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Connor-2009

Aaron Lennon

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Not to just pick out your post Mike, but in terms of response times to mental illness NHS are rapid. Still short on funds but extremely quick.

Once a patient has been sectioned they are dealt with immediately, if not sectioned but refered they should be dealt with in 24 hours.

Fortunately in this case Aaron was dealt with by NHS staff on the evening of the incident as the private hospital only takes private paying customer from Monday to Friday 9 to 5. The NHS pick up the slack in between.

 

Aaron is in good hands, hopefully he's feeing like his old self in the near future.

 

In extreme cases yes; we had someone standing on a motorway bridge near us a while back (wrong side of the barrier) and the M5 was closed and the response was immediate. But you've got to be really ill or in imminently life threatening crisis to get that attention. If you are, for example, self harming with a blade but not digging quite deep enough yet you've got no chance at all of being seen quickly. Agree with Haf on the alcohol/addiction point as well, they also go hand in hand with mental health problems in many cases.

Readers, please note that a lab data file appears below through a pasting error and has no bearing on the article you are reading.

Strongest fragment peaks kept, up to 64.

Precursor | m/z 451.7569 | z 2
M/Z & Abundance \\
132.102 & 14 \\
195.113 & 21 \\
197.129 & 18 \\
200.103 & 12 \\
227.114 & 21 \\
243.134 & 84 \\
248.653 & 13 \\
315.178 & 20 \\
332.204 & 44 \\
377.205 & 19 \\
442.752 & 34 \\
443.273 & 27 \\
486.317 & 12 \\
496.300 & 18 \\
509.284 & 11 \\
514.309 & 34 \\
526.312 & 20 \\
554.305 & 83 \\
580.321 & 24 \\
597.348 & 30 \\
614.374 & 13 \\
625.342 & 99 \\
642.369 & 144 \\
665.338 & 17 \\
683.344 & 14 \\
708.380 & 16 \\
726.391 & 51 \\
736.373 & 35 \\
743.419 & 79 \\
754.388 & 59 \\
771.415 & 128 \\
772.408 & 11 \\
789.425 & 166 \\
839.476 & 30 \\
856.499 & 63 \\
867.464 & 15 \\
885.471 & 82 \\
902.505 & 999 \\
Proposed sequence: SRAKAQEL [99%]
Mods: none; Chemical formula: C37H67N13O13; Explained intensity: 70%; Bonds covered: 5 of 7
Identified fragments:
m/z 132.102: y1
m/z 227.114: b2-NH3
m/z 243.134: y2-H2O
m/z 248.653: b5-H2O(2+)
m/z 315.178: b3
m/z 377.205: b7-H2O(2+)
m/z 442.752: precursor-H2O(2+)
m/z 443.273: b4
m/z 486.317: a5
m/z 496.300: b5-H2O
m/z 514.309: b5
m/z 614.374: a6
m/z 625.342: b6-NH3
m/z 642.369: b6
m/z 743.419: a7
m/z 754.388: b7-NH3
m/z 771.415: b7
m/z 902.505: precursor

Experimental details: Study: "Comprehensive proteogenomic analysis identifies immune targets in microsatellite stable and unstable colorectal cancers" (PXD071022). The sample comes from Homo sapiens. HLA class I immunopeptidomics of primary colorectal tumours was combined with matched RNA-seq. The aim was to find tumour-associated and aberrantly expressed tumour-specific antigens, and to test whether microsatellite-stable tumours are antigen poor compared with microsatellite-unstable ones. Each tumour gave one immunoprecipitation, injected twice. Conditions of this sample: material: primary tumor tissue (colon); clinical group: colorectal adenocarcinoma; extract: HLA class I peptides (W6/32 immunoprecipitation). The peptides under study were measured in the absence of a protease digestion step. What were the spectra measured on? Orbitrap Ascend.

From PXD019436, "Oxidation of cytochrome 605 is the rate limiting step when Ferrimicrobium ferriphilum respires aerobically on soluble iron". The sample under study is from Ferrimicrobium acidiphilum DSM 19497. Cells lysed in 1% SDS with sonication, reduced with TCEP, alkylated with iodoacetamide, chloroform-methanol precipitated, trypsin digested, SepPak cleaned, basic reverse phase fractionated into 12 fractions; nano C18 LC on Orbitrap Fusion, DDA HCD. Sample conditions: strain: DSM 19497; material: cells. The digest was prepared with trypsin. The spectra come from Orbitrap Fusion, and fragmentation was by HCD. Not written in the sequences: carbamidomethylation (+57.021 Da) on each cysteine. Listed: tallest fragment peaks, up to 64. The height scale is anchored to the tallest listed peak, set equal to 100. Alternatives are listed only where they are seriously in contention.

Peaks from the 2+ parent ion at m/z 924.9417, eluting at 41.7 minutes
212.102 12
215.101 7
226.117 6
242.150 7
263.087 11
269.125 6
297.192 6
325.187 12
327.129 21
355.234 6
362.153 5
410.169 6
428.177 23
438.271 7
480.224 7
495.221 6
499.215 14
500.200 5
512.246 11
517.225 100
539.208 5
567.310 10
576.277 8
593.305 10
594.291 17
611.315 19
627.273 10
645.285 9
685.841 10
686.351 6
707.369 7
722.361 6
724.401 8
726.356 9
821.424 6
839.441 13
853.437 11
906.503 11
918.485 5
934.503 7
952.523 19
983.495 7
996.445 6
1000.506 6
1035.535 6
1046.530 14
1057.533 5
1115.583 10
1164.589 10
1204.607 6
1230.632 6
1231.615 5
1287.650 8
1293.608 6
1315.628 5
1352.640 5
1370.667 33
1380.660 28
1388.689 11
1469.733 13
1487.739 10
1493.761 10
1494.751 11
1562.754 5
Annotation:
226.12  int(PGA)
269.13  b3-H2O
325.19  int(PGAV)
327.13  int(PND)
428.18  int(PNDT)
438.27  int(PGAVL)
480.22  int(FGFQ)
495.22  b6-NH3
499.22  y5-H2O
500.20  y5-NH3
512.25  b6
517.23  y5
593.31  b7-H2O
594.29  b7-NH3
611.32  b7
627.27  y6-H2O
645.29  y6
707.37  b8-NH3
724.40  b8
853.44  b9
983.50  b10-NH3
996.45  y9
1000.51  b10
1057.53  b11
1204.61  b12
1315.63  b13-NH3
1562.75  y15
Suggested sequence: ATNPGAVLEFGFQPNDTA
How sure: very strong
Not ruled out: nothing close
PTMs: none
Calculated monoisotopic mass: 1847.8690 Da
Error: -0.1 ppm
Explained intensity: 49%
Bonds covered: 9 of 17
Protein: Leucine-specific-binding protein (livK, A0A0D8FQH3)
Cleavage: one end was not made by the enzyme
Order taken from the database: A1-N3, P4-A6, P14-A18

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It might be different in different boroughs, but I know in Manchester and North Wales once you've asked for help, even in the mild cases, you don't go on a waiting list. You are seen very quickly. The NHS has improved massively in response times with mental health, even with budget cuts. The tough part is getting people to ask for help, once you ask it's within a couple of days you will have an assessment and your treatment will begin.

Now mental illness is being treated in he same way as physical illness the improvements over the last five years have been massive.

I can only assume while there is so much stigma still around it even people who have had excellent treatment in a very short space of time do not tell anyone.

 

Also, they don't measure how deep someone is cutting, any cut counts. The problem is people hiding the cut rather than asking for support. Many parents not knowing what to do when a child self harms will tell them to get a grip, or give them a smack around the head, rather than talk to them and get help.